03 Greedo’s catalog is intimidating––he puts out an incredible volume of music at a breathless pace. The Watts native has described his work as “emo music for gangbangers,” which is a great hook but doesn’t quite capture how many styles he embodies: he can make neo-T-Pain slow burns laced with dread and contempt, or he can hop, skip, and jump giddily around skull-rattling rap production. “Money on Yo Head,” buried 22 tracks into the excellent Purple Summer 03: Purple Hearted Soldier sounds as if it could come from one of the young Atlantans running rap radio, but two songs later, on “Gudda Shit,” he’s unmistakably Angeleno. Money Changes Everything spends much of its 94-minute run time fretting over those who might abandon him while he’s behind bars. Greedo’s a gripping writer and a slippery stylist, the sort of artist who’s bound to break out soon––but good luck trying to imagine what that first national hit might sound like.
Rosecrans, an expansion of the EP that Problem and the Compton legend DJ Quik released last year, is full of gorgeous suites and long instrumental breaks, the kind of album designed for driving L.A.’s major arteries at 3 a.m., when they’re almost completely deserted.
South Central’s G Perico made two of this year’s best rap albums: All Blue and this month’s 2 Tha Left are both funky, breezy, deeply cinematic spins on pimp rap and G-funk. Perico’s funny, mean, loose, and unpredictable, like Eazy-E if he relaxed a little bit. He’ll let slip a few stray mentions of the bullet wounds in his hip, but seems more concerned with the undercovers lurking at red lights. He’s a solid hook writer, but his work transcends because his verses, delivered in a nasally sneer, are structured musically, and all the manic runs and cackling tangents tie up neatly. He’s one of the most exciting young rappers on either coast.
The climax of DAMN. is “FEAR.,” a slithering, eight-minute song that opens with a Deuteronomy-hawking voicemail and builds to Kendrick Lamar, alone in a hotel room, parasitic accountants siphoning off his wealth, his spiritual impurities keeping him from writing a new song. Back to Section 8, back to the terrestrial. It’s easy to picture this as the very same hotel room from To Pimp a Butterfly, where Kendrick was buckling under the weight of being a black celebrity, and all that entails. DAMN. is about the worry that, unlike race in America, salvation leaves no web of history to unspool, no enlightened thinkers to read for solace, no Justice Department reports to cite. It’s opaque and unknowable. Kendrick headfakes toward the idea of predeterminism––the excellent “DUCKWORTH.”––but allows his writing to sink into the flat chaos of Earth. God comes through in moments like, from “LOVE.,” the eager text message: “I’m like an exit away.”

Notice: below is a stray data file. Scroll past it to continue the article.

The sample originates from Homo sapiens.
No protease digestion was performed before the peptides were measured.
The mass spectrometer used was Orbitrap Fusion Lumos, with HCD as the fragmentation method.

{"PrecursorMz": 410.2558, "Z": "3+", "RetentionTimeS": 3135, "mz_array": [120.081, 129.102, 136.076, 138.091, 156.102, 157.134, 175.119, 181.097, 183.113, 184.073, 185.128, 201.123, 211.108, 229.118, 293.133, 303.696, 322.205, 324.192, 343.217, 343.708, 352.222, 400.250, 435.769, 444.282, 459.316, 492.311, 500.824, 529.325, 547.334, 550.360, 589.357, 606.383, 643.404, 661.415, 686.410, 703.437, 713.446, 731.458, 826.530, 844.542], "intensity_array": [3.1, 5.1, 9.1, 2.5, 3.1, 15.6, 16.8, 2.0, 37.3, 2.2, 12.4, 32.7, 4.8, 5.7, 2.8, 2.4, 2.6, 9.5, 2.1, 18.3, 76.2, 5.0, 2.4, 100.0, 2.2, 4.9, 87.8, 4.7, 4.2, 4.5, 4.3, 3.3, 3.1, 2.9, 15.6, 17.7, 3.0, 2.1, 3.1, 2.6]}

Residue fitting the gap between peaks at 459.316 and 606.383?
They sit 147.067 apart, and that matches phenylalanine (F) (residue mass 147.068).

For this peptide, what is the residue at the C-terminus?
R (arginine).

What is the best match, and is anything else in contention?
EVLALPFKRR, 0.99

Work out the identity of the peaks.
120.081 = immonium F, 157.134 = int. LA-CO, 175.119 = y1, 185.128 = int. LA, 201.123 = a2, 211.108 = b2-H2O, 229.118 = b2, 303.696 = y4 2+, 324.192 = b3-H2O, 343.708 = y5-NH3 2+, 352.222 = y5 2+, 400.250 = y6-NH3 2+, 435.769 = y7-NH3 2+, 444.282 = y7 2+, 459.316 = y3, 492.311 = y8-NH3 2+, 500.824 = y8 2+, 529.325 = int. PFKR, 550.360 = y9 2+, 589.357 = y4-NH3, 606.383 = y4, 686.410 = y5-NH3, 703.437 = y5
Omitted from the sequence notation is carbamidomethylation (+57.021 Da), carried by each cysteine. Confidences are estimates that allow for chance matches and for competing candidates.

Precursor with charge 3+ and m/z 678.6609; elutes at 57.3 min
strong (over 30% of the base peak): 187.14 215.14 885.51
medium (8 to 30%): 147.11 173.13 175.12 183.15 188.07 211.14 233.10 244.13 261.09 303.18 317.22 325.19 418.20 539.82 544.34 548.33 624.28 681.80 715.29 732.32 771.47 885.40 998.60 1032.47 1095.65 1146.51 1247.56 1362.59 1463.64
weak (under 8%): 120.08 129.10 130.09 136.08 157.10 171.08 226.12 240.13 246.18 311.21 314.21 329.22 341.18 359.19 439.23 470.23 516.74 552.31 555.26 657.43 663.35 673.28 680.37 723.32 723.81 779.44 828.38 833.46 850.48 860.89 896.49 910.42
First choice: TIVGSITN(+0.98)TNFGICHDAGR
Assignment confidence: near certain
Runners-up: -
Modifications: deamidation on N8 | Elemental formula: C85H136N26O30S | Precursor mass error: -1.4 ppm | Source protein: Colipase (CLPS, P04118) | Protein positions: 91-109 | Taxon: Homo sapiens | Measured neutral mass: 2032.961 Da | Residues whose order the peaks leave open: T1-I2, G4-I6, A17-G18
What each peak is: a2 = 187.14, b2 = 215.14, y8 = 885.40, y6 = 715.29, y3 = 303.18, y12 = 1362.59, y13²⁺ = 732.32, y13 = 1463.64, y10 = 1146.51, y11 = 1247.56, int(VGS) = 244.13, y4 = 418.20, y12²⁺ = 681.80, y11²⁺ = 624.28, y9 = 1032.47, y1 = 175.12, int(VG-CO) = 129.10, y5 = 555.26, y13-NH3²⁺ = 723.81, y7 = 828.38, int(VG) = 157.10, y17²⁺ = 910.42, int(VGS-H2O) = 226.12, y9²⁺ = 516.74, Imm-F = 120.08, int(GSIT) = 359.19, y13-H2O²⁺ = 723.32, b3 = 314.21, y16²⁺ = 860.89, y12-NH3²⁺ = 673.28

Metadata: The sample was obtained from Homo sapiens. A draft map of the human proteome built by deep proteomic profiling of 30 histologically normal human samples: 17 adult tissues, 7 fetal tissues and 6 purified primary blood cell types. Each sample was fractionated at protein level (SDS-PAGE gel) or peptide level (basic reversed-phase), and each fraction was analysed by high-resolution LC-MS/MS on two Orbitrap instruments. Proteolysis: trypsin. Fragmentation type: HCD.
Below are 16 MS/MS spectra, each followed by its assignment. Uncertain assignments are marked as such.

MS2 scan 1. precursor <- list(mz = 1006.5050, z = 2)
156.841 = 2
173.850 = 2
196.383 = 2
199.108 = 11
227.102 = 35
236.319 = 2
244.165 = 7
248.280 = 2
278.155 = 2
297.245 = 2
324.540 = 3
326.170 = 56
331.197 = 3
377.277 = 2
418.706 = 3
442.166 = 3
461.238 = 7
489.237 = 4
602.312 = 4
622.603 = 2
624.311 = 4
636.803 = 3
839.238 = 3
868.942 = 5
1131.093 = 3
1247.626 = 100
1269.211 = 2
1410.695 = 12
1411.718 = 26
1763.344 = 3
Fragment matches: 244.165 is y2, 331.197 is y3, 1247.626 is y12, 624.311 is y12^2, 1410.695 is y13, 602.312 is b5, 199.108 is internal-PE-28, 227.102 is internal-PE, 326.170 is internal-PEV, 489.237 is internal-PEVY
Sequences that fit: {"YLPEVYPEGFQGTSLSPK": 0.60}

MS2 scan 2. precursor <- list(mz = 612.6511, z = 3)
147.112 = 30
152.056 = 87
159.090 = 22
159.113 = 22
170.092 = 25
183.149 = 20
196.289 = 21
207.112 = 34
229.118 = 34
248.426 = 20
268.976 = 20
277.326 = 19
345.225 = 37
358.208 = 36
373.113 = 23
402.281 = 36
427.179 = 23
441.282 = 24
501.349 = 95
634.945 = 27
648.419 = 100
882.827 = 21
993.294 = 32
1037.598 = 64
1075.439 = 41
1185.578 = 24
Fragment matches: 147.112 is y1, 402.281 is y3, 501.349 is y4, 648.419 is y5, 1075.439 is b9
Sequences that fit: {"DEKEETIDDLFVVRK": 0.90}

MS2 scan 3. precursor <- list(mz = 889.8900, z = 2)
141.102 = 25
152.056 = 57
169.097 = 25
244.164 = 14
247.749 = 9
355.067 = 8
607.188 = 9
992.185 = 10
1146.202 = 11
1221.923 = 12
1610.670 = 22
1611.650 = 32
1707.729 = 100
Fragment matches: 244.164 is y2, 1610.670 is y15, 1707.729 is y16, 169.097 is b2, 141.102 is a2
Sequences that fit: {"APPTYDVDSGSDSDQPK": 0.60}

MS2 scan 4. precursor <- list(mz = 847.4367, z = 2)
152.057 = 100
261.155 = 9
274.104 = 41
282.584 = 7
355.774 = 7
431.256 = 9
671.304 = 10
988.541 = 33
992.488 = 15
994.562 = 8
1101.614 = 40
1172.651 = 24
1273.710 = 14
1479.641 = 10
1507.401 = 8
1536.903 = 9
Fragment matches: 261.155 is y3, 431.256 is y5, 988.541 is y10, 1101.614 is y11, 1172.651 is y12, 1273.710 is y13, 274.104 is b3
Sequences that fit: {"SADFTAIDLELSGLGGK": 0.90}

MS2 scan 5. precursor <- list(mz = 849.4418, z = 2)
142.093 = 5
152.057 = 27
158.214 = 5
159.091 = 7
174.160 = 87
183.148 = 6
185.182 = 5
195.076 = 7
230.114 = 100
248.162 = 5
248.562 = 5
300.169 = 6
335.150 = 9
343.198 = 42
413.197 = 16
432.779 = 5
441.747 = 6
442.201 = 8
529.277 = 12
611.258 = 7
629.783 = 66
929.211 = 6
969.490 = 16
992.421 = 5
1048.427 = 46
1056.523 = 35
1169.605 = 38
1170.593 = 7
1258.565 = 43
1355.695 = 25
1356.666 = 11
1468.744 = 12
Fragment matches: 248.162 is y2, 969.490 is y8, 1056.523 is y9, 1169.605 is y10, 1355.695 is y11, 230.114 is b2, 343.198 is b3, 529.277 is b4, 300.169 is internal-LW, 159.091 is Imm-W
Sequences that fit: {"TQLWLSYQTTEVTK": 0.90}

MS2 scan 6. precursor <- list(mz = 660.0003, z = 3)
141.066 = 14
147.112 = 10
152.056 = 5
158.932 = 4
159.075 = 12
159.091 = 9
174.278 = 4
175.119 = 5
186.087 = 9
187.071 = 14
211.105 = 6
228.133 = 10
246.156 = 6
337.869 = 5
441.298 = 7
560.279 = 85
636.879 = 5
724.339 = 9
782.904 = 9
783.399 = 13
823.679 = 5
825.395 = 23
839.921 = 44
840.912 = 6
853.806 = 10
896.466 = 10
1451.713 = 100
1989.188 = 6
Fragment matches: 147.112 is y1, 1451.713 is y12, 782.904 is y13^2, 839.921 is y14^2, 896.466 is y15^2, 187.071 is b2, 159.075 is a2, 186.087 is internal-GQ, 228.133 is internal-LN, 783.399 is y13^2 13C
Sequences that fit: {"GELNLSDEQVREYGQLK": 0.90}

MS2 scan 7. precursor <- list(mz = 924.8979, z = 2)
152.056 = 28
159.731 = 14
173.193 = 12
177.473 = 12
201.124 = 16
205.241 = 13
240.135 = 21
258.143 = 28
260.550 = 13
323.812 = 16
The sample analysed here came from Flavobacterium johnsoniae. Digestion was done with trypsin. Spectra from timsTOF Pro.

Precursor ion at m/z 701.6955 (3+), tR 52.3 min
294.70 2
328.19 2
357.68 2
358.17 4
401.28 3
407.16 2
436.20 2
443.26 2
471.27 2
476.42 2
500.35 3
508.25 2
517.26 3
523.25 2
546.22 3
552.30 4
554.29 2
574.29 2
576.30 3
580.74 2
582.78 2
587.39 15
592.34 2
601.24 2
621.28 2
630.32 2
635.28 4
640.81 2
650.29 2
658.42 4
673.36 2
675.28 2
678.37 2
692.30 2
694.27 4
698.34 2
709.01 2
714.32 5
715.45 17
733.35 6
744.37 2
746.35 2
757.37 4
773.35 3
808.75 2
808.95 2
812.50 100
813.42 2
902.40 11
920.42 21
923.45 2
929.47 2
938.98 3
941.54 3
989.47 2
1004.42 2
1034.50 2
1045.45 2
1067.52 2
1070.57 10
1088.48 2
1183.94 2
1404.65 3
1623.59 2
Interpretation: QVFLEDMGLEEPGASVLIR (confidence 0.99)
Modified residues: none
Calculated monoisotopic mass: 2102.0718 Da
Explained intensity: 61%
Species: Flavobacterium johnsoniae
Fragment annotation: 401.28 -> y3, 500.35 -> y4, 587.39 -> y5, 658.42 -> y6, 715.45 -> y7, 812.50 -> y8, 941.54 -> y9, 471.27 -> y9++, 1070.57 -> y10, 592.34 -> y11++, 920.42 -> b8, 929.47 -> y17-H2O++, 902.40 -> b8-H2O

On HNDRXX, Future is trying to scrape together a quiet life of yachts and islands and women he barely knows. Released just a week after the bludgeoning self-titled album that spawned “Mask Off”––or “Feds Did a Sweep,” depending on your taste––HNDRXX spins Future’s long-dormant pop skills to make one of the year’s sunniest, silkiest, most irresistible records. (That “Fresh Air” didn’t dominate radio through the summer is maybe the greatest injustice of 2017.) The undercurrent is regret: the album ends with “Solo” and “Sorry,” each of which find him hollow and horrified, as if the last 45 minutes of celebration were just a welcome diversion. Overlooked though it was, this is Future’s most dynamic effort since Pluto, and maybe even his best.
The writing on Rome is rewardingly dense: Elucid and billy woods are two of the genre’s sharpest voices, and their interplay here is tic-laden, novelistic, genuinely stunning. What makes the new Armand Hammer record irresistible is that before you follow it into dreamstates where “the Henny flowed like rivers, and the blunts was like Shaq fingers,” it simply knocks. See the overwhelming villain’s theme on “Shammgod,” the frenetic “Dead Money,” the darkly dissonant “Microdose.” Rome traces New York rap from its formalist center to its most experimental fringes, warping and morphing it in innumerable ways.
Open Mike Eagle’s first solo album since his 2014 masterpiece, Dark Comedy, is a crushed and crushing remembrance of the Robert Taylor Homes, a housing project in Chicago that Eagle spent time in as a child. Since those days, he’s moved across the country to Los Angeles, caught the Project Blowed ghost at the end of its storied hold over L.A.’s underground, and made some of the country’s most gripping rap music. Brick Body Kids Still Daydream is not a life- or even skill set-spanning work; it’s more like a perfect aside, an allegory for matters of race and class and how we relate to the brick and mortar around us.
Paul Thompson is a Canadian writer and critic who lives in Los Angeles. His work has appeared in GQ, Rolling Stone, New York Magazine and Playboy, among other outlets.